Taking all these factors into account, we can reasonably anticipate the need to decrease spending by about 10-15% over the next two to three years. In the current budget planning cycle for FY10, we will plan for a base budget reduction of 5%. Future years will undoubtedly require additional cuts by all units. As all of you who manage budgets know, achieving a base budget reduction of this magnitude is a very serious exercise; we will tackle it together, through a careful three-year implementation plan, beginning with a number of practical short-term actions.

Practical steps in the short term
In the coming weeks, we will present specific steps to launch the planning process. In the meantime, we encourage each of you to think about the most effective ways we can cut spending while advancing our core strengths in support of MIT’s mission.

In the very near term, it obviously makes sense for every part of the Institute to look hard at each expenditure. We must be very cautious in hiring, relating each hire to core needs, and we should take particular care in making decisions that create long-term financial commitments. At present, we do not expect mandated spending cuts for the current fiscal year. However, achieving significant savings this year can help prevent more painful future choices; early savings will compound, so that a dollar saved today gives greater long-term budget relief than one saved a year from now.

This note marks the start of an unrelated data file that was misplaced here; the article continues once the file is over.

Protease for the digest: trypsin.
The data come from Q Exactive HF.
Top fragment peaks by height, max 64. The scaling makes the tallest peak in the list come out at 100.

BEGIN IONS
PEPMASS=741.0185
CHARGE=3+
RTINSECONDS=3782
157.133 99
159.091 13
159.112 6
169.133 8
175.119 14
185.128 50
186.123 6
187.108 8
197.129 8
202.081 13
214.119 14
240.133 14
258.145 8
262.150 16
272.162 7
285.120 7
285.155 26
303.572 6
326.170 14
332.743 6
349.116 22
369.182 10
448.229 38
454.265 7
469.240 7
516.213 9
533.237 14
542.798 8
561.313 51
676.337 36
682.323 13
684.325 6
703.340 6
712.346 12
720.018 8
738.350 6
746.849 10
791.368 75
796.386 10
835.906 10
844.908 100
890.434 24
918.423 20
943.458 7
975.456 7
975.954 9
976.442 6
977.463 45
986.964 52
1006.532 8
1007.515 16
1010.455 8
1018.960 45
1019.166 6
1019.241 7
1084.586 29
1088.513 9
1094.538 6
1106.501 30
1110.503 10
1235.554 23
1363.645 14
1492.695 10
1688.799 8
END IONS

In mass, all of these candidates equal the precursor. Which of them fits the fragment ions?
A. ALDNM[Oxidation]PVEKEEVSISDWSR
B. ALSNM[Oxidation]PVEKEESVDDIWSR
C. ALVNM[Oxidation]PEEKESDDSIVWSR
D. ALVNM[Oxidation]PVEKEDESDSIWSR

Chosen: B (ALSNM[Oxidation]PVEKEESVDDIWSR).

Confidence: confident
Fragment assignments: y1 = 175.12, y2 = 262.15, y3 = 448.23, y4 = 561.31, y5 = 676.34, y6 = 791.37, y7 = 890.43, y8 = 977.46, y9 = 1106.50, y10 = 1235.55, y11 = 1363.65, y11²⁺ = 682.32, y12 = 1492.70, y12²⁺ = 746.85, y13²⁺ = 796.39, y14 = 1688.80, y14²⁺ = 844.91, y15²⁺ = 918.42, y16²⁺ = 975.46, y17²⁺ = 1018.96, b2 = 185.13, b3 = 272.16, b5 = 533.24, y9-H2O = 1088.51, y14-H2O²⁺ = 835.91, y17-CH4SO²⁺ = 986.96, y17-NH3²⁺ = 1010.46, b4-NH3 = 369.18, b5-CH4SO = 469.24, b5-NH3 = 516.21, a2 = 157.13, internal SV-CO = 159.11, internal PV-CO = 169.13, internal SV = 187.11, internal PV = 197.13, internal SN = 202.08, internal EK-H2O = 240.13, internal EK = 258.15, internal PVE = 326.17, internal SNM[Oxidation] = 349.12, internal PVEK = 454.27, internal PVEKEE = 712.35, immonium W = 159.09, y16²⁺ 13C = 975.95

Developing a long-term approach together
As we plan for the longer term, given the budget reductions we anticipate for FY11 and beyond, we can and will use this moment to tailor our financial choices to better position the Institute to seize emerging opportunities. To that end, we will set in place a broad, deliberate, inclusive process, in which all branches of the Institute will work together in the coming year to reassess our priorities and the use of our resources.

The past year has included an ambitious and vitally important process of planning for MIT’s future; integrating that planning work with new fiscal constraints will make the Institute stronger, more efficient and more effective. The world values MIT for its unrivaled education, pioneering scholarship and real-world innovations. Together, we need to design new operating strategies that draw on more limited financial resources, without sacrificing our values or our mission of world-changing education, research and service.

In approaching this challenge, we have actively consulted with the Academic Council and department heads, as well as with other faculty and administrative leaders. To further define the budget planning process described in this letter, we will continue these discussions. As plans develop and the global situation evolves, we will keep the MIT community involved and up to date.

The months ahead will test us all. But they also present an opportunity for us to demonstrate our deepest strengths as a compassionate community, driven by innovative thinking and action.


Susan Hockfield

L. Rafael Reif